From the inside, the National Centers for Environmental Prediction looked like a cross between a submarine command center and a Goldman Sachs trading floor. Twenty minutes outside Washington, it consisted mainly of sleek workstations manned by meteorologists working an armada of flat-screen monitors with maps of every conceivable type of weather data for every corner of the country. The center is part of the National Weather Service, which Ulysses S. Grant created under the War Department. Even now, it remains true to those roots. Many of its meteorologists have a background in the armed services, and virtually all speak with the precision of former officers.
They also seem to possess a high-frequency-trader’s skill for managing risk. Expert meteorologists are forced to arbitrage a torrent of information to make their predictions as accurate as possible. After receiving weather forecasts generated by supercomputers, they interpret and parse them by, among other things, comparing them with various conflicting models or what their colleagues are seeing in the field or what they already know about certain weather patterns — or, often, all of the above. From station to station, I watched as meteorologists sifted through numbers and called other forecasters to compare notes, while trading instant messages about matters like whether the chance of rain in Tucson should be 10 or 20 percent. As the information continued to flow in, I watched them draw on their maps with light pens, painstakingly adjusting the contours of temperature gradients produced by the computers — 15 miles westward over the Mississippi Delta or 30 miles northward into Lake Erie — in order to bring them one step closer to accuracy.
These meteorologists are dealing with a small fraction of the 2.5 quintillion bytes of information that, I.B.M. estimates, we generate each day. That’s the equivalent of the entire printed collection of the Library of Congress about three times per second. Google now accesses more than 20 billion Web pages a day; the processing speed of an iPad rivals that of last generation’s most powerful supercomputers. All that information ought to help us plan our lives and profitably predict the world’s course. In 2008, Chris Anderson, the editor of Wired magazine, wrote optimistically of the era of Big Data. So voluminous were our databases and so powerful were our computers, he claimed, that there was no longer much need for theory, or even the scientific method. At the time, it was hard to disagree.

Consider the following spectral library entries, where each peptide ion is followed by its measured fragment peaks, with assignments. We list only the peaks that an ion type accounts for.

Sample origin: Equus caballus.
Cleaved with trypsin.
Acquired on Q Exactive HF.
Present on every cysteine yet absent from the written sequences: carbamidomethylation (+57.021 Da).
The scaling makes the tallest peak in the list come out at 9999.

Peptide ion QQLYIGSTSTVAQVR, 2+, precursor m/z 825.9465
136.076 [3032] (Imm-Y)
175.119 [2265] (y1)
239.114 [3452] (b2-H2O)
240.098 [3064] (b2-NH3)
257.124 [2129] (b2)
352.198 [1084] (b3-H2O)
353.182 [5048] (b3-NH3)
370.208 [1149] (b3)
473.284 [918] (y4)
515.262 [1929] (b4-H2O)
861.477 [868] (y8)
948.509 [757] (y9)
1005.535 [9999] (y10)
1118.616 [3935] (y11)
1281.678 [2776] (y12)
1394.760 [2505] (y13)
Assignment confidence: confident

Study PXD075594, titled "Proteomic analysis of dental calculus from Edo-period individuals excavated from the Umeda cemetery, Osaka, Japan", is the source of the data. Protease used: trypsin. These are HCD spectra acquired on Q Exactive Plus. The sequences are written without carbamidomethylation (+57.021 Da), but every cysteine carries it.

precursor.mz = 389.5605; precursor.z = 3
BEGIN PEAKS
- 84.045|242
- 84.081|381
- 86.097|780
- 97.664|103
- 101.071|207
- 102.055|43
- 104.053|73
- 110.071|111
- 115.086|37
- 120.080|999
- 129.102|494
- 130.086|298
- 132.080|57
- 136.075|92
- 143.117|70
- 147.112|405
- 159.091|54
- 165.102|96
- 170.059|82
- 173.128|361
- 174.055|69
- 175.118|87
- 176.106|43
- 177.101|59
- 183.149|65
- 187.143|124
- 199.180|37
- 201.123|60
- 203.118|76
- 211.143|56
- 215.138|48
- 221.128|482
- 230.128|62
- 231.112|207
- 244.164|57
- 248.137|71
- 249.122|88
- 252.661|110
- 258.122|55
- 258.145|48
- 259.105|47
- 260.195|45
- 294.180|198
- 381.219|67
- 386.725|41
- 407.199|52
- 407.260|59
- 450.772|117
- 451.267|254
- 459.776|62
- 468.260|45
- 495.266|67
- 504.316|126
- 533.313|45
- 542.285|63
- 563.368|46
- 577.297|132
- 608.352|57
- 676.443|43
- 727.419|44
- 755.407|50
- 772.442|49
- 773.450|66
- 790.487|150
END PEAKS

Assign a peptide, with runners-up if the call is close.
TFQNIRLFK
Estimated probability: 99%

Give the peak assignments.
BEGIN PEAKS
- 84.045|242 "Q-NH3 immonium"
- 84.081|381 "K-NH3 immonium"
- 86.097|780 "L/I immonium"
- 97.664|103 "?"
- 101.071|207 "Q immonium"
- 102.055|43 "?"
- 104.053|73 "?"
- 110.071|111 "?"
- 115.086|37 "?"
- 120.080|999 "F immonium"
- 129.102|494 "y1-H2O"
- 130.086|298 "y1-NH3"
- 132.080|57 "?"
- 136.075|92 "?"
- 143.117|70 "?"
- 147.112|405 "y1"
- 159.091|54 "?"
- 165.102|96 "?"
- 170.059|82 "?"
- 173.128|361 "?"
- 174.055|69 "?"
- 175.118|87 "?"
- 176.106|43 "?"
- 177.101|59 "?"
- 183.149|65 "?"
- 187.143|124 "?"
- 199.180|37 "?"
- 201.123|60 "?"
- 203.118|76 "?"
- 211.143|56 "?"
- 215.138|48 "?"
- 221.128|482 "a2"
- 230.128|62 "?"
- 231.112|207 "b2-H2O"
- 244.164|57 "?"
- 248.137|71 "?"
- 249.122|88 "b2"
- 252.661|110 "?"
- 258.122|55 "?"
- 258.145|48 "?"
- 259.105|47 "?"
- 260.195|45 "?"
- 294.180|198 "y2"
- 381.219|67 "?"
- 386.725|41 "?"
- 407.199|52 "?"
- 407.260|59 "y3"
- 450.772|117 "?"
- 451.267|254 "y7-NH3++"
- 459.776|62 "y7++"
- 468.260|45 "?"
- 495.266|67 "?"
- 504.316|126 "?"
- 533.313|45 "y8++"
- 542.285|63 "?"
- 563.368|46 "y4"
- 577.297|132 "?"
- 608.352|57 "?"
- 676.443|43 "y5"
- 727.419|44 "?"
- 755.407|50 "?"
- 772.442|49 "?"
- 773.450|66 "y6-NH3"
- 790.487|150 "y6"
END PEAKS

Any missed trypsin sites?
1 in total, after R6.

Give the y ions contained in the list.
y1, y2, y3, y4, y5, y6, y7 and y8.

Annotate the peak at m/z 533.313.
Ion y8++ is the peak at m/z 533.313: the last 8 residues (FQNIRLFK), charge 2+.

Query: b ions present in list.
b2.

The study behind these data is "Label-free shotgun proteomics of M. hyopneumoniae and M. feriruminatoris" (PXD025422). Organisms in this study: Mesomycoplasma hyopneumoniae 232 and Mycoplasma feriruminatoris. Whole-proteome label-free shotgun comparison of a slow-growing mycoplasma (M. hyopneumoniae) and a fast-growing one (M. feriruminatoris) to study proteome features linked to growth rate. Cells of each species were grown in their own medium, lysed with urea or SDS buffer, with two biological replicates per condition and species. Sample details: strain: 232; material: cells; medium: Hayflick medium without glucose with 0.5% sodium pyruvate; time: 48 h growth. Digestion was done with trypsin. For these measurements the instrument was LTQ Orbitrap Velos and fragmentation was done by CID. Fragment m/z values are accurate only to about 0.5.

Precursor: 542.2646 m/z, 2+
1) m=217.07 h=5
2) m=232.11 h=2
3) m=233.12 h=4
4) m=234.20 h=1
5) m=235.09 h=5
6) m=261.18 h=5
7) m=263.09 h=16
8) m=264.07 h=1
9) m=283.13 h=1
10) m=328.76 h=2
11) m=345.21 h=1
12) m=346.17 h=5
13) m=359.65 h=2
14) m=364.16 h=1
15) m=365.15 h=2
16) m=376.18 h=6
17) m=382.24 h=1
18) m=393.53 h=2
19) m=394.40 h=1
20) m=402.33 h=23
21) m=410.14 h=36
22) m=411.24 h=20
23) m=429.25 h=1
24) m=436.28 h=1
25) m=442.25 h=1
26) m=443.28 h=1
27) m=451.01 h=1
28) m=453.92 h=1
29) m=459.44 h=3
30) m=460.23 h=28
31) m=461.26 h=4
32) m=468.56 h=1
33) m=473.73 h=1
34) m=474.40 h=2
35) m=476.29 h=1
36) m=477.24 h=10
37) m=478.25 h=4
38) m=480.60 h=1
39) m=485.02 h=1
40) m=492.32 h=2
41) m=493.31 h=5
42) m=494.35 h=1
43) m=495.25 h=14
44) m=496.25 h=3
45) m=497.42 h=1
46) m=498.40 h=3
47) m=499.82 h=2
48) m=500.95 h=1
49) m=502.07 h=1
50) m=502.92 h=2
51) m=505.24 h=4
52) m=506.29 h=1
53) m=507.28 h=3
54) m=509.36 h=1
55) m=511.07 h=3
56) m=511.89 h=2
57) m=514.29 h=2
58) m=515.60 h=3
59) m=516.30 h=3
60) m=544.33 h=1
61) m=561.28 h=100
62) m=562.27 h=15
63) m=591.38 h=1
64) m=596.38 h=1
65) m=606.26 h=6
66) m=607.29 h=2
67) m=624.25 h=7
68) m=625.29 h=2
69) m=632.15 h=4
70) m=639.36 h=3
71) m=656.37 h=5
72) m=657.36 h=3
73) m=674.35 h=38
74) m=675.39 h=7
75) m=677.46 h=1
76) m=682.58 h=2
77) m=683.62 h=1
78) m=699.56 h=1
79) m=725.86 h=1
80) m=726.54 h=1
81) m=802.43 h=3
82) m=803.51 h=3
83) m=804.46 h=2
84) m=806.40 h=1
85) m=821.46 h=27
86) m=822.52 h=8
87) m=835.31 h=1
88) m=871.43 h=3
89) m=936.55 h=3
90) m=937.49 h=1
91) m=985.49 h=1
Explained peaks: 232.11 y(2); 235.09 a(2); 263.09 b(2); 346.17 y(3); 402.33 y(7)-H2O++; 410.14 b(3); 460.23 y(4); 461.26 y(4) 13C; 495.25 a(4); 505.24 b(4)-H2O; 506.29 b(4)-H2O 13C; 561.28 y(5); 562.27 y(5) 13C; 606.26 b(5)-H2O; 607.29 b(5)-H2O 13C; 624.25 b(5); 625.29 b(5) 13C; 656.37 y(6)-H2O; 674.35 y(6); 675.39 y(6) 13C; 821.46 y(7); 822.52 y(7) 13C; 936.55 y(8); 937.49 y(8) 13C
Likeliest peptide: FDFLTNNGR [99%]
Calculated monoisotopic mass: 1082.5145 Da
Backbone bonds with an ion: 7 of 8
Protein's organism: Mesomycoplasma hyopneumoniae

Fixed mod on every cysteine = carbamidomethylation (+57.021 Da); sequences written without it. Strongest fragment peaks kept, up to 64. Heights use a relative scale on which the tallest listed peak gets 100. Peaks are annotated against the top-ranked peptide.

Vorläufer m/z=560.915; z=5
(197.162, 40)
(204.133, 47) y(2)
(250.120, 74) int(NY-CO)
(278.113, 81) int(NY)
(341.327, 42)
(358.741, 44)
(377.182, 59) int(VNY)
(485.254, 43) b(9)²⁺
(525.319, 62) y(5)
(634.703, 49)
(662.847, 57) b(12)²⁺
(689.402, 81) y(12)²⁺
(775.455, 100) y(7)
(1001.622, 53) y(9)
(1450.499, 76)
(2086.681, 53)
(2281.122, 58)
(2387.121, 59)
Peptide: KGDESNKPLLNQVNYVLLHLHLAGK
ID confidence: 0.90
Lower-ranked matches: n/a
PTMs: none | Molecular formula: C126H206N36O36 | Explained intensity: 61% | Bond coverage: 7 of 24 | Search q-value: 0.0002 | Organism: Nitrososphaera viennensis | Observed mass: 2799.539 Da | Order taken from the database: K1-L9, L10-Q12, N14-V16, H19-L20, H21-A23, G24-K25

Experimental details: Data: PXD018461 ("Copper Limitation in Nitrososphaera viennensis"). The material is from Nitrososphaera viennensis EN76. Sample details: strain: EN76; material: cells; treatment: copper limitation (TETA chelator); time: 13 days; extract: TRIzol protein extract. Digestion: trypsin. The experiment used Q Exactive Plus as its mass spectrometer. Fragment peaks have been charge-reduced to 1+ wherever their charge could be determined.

But if prediction is the truest way to put our information to the test, we have not scored well. In November 2007, economists in the Survey of Professional Forecasters — examining some 45,000 economic-data series — foresaw less than a 1-in-500 chance of an economic meltdown as severe as the one that would begin one month later. Attempts to predict earthquakes have continued to envisage disasters that never happened and failed to prepare us for those, like the 2011 disaster in Japan, that did.
The one area in which our predictions are making extraordinary progress, however, is perhaps the most unlikely field. Jim Hoke, a director with 32 years experience at the National Weather Service, has heard all the jokes about weather forecasting, like Larry David’s jab on “Curb Your Enthusiasm” that weathermen merely forecast rain to keep everyone else off the golf course. And to be sure, these slick-haired and/or short-skirted local weather forecasters are sometimes wrong. A study of TV meteorologists in Kansas City found that when they said there was a 100 percent chance of rain, it failed to rain at all one-third of the time.